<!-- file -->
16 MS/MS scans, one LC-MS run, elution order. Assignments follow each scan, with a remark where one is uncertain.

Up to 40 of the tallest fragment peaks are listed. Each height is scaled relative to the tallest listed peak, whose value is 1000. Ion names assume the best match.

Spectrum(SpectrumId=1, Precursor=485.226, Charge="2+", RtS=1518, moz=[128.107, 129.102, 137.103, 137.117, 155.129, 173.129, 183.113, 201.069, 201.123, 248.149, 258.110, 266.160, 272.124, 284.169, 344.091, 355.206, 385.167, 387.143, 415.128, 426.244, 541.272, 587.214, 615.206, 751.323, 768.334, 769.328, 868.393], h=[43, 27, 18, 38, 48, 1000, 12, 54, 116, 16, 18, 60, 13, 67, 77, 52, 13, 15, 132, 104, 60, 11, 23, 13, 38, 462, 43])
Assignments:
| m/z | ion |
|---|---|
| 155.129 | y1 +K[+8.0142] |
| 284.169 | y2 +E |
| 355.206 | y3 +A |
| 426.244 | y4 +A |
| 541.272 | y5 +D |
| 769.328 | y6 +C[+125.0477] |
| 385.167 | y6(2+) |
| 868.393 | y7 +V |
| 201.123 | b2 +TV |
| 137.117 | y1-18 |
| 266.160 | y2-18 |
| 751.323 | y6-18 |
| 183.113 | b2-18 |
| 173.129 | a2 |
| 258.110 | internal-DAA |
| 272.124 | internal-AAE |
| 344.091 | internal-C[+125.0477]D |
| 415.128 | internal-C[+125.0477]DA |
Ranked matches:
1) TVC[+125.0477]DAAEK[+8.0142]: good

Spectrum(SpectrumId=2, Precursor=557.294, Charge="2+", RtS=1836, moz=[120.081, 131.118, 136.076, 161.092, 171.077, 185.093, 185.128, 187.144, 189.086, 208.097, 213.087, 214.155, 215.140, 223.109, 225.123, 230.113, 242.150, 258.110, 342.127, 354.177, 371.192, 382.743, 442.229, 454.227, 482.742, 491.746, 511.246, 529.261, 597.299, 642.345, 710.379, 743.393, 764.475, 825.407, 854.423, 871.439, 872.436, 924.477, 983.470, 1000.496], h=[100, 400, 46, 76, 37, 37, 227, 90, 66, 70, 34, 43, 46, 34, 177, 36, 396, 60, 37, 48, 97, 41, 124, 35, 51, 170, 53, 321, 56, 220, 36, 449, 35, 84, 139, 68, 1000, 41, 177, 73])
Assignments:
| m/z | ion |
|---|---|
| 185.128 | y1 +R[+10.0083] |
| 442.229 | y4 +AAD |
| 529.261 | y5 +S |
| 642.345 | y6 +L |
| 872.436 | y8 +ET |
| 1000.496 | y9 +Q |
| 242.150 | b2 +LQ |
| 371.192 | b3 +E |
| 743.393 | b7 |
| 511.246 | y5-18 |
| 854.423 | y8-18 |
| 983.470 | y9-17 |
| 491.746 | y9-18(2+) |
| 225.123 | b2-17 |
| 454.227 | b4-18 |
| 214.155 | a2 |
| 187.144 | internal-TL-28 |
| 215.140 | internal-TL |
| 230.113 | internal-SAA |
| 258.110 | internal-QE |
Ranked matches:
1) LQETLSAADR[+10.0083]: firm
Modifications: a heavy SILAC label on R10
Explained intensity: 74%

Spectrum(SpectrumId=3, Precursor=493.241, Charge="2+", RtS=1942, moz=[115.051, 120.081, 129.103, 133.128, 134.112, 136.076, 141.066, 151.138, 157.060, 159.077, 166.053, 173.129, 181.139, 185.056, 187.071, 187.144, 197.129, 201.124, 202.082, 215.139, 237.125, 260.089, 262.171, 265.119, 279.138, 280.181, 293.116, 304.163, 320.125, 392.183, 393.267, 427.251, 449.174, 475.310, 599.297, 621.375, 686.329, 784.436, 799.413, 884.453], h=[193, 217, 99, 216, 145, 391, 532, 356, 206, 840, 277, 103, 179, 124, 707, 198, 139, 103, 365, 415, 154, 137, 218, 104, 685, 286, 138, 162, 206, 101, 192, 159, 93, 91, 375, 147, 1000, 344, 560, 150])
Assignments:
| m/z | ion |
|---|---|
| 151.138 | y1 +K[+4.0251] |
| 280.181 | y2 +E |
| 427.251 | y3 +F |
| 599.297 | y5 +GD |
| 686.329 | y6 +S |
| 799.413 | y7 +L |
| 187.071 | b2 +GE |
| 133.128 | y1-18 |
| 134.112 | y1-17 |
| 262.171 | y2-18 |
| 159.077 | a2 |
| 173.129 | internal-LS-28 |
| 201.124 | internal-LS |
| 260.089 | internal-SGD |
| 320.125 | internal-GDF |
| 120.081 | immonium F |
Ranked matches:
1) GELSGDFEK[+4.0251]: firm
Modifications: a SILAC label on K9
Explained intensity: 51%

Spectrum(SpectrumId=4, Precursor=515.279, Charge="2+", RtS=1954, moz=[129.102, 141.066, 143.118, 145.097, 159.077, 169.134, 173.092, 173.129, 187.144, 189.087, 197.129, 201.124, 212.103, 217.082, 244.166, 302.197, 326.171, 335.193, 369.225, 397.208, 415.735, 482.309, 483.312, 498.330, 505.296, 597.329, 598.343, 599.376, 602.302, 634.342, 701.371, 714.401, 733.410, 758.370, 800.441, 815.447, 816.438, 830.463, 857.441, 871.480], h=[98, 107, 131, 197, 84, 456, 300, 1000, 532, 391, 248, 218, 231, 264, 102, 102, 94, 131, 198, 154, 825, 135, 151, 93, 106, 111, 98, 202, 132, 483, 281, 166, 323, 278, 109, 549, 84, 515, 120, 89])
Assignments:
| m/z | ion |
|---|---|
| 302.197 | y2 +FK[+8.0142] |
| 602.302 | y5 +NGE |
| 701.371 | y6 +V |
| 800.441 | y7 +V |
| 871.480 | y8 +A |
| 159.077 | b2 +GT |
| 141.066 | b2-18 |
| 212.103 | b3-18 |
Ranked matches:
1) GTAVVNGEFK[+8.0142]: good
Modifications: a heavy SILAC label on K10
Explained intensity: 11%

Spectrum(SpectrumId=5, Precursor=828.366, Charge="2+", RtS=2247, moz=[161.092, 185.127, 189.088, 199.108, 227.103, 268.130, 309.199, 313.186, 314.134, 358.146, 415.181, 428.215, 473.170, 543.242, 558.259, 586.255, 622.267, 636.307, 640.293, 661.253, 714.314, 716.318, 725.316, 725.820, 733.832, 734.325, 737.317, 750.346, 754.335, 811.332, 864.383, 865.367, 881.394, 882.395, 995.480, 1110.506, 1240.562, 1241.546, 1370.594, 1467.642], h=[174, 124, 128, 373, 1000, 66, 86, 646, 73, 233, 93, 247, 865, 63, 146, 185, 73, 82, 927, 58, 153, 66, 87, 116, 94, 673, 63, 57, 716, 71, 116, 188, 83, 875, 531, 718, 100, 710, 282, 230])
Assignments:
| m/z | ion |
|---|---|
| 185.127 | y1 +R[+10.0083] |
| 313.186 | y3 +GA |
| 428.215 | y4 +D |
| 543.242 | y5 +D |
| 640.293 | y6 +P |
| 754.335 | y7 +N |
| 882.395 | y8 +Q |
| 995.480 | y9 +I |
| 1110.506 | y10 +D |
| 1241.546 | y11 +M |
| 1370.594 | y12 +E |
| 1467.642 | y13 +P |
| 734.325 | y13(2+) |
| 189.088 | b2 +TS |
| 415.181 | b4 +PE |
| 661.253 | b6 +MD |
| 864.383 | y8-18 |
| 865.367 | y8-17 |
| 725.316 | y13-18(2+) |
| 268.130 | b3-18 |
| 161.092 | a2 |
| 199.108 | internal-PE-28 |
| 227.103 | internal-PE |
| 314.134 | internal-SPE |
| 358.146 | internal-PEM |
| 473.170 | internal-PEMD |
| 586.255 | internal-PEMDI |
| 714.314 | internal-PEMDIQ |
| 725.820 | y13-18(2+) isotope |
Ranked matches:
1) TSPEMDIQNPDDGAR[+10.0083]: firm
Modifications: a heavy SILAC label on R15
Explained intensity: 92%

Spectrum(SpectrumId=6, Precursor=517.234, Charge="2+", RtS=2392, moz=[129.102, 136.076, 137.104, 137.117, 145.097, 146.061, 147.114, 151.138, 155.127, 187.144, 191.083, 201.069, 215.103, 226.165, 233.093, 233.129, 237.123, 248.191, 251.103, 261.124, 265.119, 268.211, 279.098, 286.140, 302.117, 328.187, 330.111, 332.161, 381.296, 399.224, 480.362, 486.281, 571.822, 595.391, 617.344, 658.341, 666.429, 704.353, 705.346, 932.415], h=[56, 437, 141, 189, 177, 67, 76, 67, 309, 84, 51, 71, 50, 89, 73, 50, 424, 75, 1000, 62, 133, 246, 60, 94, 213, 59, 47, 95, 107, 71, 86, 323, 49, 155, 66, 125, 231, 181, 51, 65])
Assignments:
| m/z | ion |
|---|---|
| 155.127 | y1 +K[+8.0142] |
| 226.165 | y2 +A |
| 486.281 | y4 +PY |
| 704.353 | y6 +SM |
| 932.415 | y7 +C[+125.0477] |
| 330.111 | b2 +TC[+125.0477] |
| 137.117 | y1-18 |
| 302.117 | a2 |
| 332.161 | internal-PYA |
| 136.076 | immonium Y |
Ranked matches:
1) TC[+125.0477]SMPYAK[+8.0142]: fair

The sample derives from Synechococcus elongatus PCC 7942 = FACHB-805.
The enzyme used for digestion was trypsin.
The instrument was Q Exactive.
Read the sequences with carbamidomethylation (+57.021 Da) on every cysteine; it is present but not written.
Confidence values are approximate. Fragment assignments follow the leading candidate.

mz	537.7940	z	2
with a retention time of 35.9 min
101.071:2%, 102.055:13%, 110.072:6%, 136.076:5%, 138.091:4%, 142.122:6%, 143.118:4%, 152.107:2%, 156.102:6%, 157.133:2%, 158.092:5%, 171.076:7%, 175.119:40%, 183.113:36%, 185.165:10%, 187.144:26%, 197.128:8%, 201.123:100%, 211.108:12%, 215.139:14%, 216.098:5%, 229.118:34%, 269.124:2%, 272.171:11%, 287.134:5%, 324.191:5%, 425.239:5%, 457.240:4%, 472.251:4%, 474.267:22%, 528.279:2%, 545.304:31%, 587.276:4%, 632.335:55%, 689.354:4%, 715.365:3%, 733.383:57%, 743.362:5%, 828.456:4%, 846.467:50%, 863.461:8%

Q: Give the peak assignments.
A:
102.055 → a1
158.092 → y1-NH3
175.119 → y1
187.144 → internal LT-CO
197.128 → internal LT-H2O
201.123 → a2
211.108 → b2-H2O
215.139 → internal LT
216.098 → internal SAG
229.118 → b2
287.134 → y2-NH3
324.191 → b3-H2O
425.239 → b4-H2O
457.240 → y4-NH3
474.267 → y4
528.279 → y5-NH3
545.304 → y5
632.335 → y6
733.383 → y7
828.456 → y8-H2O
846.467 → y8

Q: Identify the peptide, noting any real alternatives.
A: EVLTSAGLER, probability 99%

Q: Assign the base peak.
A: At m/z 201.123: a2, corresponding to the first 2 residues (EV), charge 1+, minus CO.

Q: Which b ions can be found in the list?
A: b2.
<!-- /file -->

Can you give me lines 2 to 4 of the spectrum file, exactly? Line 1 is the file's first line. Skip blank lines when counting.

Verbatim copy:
Up to 40 of the tallest fragment peaks are listed. Each height is scaled relative to the tallest listed peak, whose value is 1000. Ion names assume the best match.

Spectrum(SpectrumId=1, Precursor=485.226, Charge="2+", RtS=1518, moz=[128.107, 129.102, 137.103, 137.117, 155.129, 173.129, 183.113, 201.069, 201.123, 248.149, 258.110, 266.160, 272.124, 284.169, 344.091, 355.206, 385.167, 387.143, 415.128, 426.244, 541.272, 587.214, 615.206, 751.323, 768.334, 769.328, 868.393], h=[43, 27, 18, 38, 48, 1000, 12, 54, 116, 16, 18, 60, 13, 67, 77, 52, 13, 15, 132, 104, 60, 11, 23, 13, 38, 462, 43])
Assignments: